“I started talking to some folks about what the possibility would be of getting waivers for the Army,” she said. “And the more I talked to people, the more it seemed like it might actually be something that was possible. It just seemed like everyone had a story about someone that they knew that got tattoos waivered.”
On the recommendation of an acquaintance in the Washington National Guard, she contacted Sgt. 1st Class Jeffrey Osman, a recruiter, on Facebook. “Osman was like, this is a recruiting poster,” she said of his reaction to the road she had walked to end up at the Army’s door. “He was so stoked.”
She immediately stood out from the other women in the pack when she took her fitness exam at a Military Entrance Processing Station. “The young women [at MEPS], no one made weight, and no one made tape. I walked in at 39 years old with a six-pack, ready to go.” She scored in the 83rd percentile of the ASVAB — the Armed Services Vocational Aptitude Battery — including a 124 General Technical score.
Osman helped her build her case for a tattoo waiver. They both thought it was a slam dunk. “I got a stack of letters of recommendation from former and current team guys, lieutenant colonels, a state congresswoman and senator,” Scaraglino ticked off. “I mean, the list was ridiculous. Former employers, veterans service organizations, speaking to my work ethic, my character, and that this was something that I had been trying for, that it wasn’t some fleeting thing. It wasn’t a midlife crisis.”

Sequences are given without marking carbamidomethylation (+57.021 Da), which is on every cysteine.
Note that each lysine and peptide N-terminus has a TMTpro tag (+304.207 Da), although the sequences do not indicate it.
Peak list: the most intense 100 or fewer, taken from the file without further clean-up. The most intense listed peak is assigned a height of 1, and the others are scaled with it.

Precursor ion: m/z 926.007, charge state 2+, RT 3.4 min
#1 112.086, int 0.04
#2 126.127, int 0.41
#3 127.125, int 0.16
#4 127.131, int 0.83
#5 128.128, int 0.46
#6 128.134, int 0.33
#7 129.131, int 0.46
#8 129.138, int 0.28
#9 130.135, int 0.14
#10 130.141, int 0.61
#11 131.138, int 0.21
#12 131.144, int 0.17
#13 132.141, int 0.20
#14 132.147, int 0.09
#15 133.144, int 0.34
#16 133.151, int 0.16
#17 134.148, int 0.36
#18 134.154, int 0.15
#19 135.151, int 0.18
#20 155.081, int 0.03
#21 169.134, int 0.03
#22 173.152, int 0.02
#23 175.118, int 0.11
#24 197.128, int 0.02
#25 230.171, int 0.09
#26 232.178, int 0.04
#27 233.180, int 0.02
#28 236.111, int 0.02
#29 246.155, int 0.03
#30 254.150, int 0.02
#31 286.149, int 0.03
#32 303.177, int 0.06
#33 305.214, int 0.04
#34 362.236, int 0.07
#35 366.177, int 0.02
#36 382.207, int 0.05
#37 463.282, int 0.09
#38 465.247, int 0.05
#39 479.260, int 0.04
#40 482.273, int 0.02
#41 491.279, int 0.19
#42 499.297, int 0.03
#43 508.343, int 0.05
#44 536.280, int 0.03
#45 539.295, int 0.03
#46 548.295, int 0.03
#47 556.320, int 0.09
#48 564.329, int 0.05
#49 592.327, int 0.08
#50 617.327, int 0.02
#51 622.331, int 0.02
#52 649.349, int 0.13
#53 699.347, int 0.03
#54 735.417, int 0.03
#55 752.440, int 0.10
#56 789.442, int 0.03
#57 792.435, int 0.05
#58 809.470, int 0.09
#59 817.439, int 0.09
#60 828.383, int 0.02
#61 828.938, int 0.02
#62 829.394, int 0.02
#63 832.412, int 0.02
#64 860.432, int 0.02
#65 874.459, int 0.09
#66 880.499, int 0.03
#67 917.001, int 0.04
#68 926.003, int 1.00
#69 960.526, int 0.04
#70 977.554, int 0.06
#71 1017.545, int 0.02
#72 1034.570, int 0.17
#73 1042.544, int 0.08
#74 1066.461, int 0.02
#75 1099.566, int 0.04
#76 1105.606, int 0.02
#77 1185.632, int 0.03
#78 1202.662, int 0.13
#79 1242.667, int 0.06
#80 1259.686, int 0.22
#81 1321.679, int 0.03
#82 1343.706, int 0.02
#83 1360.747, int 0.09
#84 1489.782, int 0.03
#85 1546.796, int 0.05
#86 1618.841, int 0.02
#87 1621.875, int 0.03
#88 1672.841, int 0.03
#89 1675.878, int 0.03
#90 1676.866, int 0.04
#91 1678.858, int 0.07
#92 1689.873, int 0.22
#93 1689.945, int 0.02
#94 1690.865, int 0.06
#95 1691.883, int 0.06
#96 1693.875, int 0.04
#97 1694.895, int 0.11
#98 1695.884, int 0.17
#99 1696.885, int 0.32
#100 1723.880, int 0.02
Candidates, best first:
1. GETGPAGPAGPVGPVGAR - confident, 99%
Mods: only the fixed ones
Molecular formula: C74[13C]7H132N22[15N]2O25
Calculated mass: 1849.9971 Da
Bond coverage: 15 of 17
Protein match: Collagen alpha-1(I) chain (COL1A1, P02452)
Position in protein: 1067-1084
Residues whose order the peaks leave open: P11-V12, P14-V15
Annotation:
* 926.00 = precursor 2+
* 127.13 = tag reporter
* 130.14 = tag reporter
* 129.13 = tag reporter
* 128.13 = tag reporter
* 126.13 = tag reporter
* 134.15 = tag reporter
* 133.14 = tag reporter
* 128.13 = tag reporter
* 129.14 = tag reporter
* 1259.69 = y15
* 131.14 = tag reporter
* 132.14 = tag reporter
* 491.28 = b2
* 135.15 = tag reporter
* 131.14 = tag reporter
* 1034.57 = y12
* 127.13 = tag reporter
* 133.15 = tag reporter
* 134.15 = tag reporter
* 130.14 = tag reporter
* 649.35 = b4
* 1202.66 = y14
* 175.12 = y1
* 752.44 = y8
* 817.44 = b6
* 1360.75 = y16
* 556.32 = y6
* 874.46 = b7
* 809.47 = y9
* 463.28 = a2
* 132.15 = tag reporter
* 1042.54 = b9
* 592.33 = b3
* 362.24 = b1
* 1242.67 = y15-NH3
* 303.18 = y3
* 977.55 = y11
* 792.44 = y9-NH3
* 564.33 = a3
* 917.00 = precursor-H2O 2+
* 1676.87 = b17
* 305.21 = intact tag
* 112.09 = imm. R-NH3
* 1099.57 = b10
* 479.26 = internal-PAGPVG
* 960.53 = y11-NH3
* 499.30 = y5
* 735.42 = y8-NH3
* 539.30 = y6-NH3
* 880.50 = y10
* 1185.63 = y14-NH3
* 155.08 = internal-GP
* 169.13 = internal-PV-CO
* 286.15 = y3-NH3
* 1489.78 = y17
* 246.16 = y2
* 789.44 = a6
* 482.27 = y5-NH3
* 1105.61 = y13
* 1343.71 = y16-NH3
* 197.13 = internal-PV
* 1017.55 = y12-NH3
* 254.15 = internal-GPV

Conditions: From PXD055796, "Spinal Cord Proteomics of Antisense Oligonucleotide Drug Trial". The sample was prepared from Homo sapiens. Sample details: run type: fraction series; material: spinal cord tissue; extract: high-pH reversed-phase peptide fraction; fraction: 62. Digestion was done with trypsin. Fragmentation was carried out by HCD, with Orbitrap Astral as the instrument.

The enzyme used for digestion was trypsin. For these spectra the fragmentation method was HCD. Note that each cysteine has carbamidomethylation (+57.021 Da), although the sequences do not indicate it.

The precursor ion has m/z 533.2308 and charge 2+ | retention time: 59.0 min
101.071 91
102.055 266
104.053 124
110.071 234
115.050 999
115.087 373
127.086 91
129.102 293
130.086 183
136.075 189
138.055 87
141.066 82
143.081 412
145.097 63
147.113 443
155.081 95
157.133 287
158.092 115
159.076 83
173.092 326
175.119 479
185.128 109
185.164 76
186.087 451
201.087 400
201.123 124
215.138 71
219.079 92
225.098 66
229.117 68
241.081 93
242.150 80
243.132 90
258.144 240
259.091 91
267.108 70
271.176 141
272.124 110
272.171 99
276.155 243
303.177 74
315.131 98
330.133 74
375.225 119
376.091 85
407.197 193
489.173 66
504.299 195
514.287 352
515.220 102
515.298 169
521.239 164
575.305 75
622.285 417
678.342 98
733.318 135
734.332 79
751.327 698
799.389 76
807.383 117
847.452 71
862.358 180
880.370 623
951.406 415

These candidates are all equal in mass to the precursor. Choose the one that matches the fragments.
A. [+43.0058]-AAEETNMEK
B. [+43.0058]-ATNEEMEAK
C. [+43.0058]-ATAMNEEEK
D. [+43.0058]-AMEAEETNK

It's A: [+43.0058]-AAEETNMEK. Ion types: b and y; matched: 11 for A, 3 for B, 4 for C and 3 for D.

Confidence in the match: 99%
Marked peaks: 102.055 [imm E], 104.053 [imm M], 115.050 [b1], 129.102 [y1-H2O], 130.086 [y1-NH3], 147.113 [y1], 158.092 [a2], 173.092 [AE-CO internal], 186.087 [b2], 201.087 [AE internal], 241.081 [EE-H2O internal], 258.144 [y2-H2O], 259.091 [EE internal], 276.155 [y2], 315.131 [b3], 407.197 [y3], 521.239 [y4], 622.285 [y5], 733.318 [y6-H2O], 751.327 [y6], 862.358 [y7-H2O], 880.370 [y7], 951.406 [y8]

The petition was approved by the state’s adjutant general and made it all the way to the Pentagon. “And then it got declined by Big Army on the East Coast,” she said, still incredulous. She appealed the decision, even getting the unit she planned to join to write a letter on her behalf. No luck.
Last summer, her recruiter contacted her one last time to try again. “It was a lot emotionally to go through. I kept putting my life on hold and I hoped for it and kept trying to plan for the future.”
She decided to move forward with another attempt and applied for a job as a medic that would set her up for a more practical career in her civilian life. “I got smacked down immediately,” she said. “It didn’t even get past the desk on that third go-round.”
With the Army now struggling to fill slots, Scaraglino isn’t going to try her luck a fourth time. “This is going to sound cocky, but it was the Army’s loss,” she said. “A female soldier who’s fucking ripped and fit and smart and ready to go, full-on saluting with the word ‘freedom’ tattooed across her fucking knuckles? If I had a dick, it’d be hard right now.”